“We don’t want our community to become a city dump,”
~ Julian McEachin, resident of Bunnlevel, NC
Trash. What do we do with it? How do we manage it? These questions face us today as they did our ancestors. There’s no doubt they’ve become far more challenging amid modern cultural, socioeconomic, geographical, and political landscapes. Landfills remain the primary method of trash disposal in the United States, although the last few decades witnessed the emergence of other waste management strategies and facilities like recycling centers, composting plants, waste-to-energy plants, and incinerators.
People tend to maintain the “NIMBYism” (“Not In My Backyard”) attitude towards waste management facilities. They, along other facilities such as jails, prisons, halfway houses, abortion clinics, mental healthcare facilities, drug treatment centers, wastewater treatment plants, mobile phone towers, energy/power plants, homeless shelters, and sewage plants are undesirable and unwanted in a given community. This is especially true for communities that are primarily residential in nature.
Yes but No
The majority of people would sympathize with the Bunnlevel resident regarding the construction of a new landfill. In some respects, we are all justified in our opposition due its collateral damages. Our collective “NIMBYism” highlights a core reality of waste management and other undesirable facilities. While most people would not dispute the necessity and importance of them, most people would passionately maintain that their community should not host them. In other words, we agree we need undesirable facilities to serve vital societal functions, but disagree over where they should be located. Like the atmosphere, “NIMBYism” facilities are a common good and shared resource from which there is a direct or indirect societal benefit. Everybody may value undesirable facilities and may be their direct and/or indirect beneficiary, but the majority of people are unwilling to incur their costs. In this context, the costs are not solely financial.
Costs of Landfills
Landfills impose many costs upon communities that host them. Leachate is water that has percolated downward through trash after a precipitation event and contains high levels of toxicity. When improperly managed (i.e. spills, leaks), it can pollute soil, ground water, and surface water (oceans, lakes, rivers, etc.) and pose a direct threat to public and ecological health. Both ground water and surface water are primary sources of drinking water. Pollution can also occur when infrastructure becomes overwhelmed from leachate, sewage, and stormwater sharing the same plumbing. Since many landfills accept trash generated miles and even states away, hosting communities become inundated with heavy truck traffic that generates noise, dust, odors, and fumes. Their presence is a driving nuisance and overwhelms local infrastructure. Local taxpayers alone are responsible for related repairs and upgrades. It’s disheartening enough that litter exists in the first place. Add to that the litter of landfills and garbage trucks from which trash will escape despite the best of control measures. Landfills have great potential to depreciate values of commercial and residential properties. Like with litter, the best of control measures will never eradicate foul odors. As they grow taller for all to behold, landfills quickly become an eyesore and sour an otherwise beautiful countryside or cityscape horizon. They can also cause a lack of and/or decreasing business and economic investment in hosting communities, which in turn negatively impacts career prospects. Lastly, their construction and development causes habitat loss.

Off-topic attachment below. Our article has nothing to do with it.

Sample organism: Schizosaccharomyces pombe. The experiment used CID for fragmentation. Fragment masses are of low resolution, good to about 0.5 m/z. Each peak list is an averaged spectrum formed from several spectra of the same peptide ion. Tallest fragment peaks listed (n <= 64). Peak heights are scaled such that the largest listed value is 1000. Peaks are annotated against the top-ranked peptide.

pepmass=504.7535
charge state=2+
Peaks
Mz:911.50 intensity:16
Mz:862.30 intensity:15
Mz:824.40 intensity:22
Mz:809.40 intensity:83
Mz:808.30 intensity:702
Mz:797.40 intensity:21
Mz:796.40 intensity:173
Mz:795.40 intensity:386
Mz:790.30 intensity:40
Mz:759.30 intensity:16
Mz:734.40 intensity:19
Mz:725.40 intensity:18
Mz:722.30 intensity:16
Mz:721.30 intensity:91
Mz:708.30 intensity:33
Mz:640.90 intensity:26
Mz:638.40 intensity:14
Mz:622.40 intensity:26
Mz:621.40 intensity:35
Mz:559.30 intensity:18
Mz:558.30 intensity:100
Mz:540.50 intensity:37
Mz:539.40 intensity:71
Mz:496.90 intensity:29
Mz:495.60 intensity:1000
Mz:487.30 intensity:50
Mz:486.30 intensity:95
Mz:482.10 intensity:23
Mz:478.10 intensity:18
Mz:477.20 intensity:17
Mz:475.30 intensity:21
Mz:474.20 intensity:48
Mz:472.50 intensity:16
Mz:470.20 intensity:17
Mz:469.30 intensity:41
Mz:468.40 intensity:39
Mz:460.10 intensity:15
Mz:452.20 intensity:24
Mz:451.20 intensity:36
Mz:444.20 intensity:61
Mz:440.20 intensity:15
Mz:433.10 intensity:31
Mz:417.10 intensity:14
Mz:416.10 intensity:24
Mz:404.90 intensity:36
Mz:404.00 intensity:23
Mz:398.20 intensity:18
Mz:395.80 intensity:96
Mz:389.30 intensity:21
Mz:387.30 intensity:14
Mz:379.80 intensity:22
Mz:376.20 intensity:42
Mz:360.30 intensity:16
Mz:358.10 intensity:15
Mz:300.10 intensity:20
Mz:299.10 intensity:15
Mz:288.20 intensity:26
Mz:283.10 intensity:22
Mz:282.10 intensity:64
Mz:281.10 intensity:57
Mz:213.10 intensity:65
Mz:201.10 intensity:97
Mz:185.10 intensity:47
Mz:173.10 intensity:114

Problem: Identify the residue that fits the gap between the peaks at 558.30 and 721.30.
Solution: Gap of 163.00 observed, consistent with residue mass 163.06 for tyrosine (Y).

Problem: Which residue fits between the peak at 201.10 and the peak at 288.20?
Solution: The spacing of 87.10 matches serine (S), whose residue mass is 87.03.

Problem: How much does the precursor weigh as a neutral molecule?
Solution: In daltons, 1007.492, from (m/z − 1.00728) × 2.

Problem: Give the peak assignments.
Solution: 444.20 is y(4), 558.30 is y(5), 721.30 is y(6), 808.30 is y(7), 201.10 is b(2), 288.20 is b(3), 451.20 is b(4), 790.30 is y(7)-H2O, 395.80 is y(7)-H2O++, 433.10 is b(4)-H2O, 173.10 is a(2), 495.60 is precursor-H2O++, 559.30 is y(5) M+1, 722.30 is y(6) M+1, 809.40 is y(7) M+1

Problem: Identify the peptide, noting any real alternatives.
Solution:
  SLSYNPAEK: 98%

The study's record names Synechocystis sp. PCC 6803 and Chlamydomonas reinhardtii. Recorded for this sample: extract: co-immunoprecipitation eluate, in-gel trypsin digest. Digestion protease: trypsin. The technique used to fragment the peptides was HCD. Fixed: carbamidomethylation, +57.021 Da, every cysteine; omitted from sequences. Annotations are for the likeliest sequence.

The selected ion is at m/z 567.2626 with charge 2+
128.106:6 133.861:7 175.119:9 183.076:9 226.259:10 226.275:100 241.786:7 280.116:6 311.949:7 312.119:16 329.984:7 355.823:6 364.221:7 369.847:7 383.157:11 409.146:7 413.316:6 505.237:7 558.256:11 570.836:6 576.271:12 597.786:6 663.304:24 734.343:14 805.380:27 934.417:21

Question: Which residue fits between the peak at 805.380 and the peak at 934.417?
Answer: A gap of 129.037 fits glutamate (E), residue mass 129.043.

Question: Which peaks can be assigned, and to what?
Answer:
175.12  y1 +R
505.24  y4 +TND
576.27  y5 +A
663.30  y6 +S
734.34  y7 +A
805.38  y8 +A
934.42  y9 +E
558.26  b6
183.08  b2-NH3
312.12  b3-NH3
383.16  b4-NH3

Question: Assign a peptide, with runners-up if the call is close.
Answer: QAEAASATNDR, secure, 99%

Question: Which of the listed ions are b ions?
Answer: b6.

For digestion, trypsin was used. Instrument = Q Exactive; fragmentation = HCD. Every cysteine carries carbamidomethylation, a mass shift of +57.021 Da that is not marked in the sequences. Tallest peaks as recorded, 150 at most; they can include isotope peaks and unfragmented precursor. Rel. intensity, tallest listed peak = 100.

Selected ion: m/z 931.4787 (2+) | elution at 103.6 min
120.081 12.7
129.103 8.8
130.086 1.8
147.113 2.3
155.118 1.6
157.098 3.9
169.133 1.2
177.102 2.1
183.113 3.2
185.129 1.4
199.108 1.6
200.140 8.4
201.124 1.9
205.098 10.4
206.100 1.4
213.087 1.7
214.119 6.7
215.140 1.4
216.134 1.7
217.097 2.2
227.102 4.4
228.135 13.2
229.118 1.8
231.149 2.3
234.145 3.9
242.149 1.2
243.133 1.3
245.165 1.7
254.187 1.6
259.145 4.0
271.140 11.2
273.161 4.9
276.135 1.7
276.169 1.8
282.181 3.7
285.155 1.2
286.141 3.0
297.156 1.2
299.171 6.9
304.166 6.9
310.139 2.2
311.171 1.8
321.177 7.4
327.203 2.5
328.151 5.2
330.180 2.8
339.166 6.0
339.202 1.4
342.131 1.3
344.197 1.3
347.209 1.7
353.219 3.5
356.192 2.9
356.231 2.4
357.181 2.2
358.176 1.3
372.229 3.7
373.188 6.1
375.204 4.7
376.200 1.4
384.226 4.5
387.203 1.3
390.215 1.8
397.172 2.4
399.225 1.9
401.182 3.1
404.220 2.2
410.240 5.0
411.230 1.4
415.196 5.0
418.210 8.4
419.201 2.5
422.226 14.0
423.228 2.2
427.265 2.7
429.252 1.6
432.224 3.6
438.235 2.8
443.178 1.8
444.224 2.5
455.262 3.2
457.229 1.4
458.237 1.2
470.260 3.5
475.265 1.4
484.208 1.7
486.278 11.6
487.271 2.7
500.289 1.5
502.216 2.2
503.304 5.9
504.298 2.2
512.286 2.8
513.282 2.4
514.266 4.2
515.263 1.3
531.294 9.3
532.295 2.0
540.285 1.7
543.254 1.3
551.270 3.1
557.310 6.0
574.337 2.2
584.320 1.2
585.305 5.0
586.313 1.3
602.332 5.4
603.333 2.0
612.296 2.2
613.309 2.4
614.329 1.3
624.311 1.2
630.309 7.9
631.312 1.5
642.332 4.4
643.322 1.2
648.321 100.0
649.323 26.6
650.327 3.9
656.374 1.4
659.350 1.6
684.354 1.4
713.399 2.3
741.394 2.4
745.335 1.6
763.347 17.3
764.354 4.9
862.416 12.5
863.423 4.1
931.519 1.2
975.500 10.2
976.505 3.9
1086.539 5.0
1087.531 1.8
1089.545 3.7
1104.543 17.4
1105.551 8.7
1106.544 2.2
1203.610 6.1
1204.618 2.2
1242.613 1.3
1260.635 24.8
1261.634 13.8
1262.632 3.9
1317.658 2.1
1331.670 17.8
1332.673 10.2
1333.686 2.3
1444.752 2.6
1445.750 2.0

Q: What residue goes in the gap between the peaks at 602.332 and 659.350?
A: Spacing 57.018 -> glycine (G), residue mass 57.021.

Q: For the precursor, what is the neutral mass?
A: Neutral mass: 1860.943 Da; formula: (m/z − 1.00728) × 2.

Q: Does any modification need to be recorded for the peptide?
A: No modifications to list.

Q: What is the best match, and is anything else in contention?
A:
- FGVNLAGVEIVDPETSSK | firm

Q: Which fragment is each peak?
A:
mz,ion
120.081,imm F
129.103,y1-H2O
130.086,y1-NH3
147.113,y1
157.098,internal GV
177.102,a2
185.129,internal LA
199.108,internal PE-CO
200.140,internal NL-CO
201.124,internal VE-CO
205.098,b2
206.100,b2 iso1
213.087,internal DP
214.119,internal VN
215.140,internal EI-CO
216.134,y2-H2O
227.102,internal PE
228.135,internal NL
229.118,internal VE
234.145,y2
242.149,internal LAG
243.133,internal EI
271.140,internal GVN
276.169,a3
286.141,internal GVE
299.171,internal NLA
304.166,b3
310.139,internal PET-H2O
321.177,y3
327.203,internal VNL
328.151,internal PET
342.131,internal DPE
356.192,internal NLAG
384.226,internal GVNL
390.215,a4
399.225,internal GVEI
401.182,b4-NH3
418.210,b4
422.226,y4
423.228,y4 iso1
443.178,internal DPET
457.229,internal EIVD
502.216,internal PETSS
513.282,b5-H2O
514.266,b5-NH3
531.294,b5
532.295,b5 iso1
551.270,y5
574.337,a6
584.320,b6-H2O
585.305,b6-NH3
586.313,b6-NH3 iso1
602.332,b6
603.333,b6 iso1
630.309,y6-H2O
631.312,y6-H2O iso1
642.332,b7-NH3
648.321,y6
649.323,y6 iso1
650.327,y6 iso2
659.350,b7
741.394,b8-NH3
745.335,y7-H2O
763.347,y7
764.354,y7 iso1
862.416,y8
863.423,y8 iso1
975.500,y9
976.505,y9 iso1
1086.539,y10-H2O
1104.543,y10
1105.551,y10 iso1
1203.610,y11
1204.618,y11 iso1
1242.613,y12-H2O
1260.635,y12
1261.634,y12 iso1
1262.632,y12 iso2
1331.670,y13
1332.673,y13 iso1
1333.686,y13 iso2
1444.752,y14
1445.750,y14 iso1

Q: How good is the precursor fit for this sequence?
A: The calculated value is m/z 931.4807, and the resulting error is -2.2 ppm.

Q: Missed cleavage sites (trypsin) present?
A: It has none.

Due to a landfill’s collective costs, hosting communities are likely resentful. Many communities would view them as a direct threat to their community identity while few would embrace the persona of a dumping ground, especially by outside waste generators. Like other undesirable facilities, the presence of a landfill has the potential to cause community stigmatization. Landfills and other undesirable facilities represent an overt and/or diffuse threat and assault on a given community’s identity.
The Greater Good
Landfills and other undesirable facilities will always exist. Their siting, construction, and operations are key issues surrounding environmental and social justice, as many are and become located in areas where people collectively are of lower socioeconomic status. The question, containing moral, ethical, political, environmental, and public policy dimensions, is “How do we balance and reconcile the collective costs of communities hosting undesirable facilities that serve a greater, societal good?”
~by Angelo Teachout
photo credit of featured image: https://www.flickr.com/photos/fibonacciblue/29555901422 (License)
photo credit of cooling towers: https://commons.wikimedia.org/wiki/File:Grangemouth_cooling_towers._-_panoramio.jpg (License)
photo credit of ACE tractor trailer: https://www.flickr.com/photos/acesolidwaste/4647947414 (License)
photo credit of urban decay: https://en.wikipedia.org/w/index.php?title=File:Camden_NJ_poverty.jpg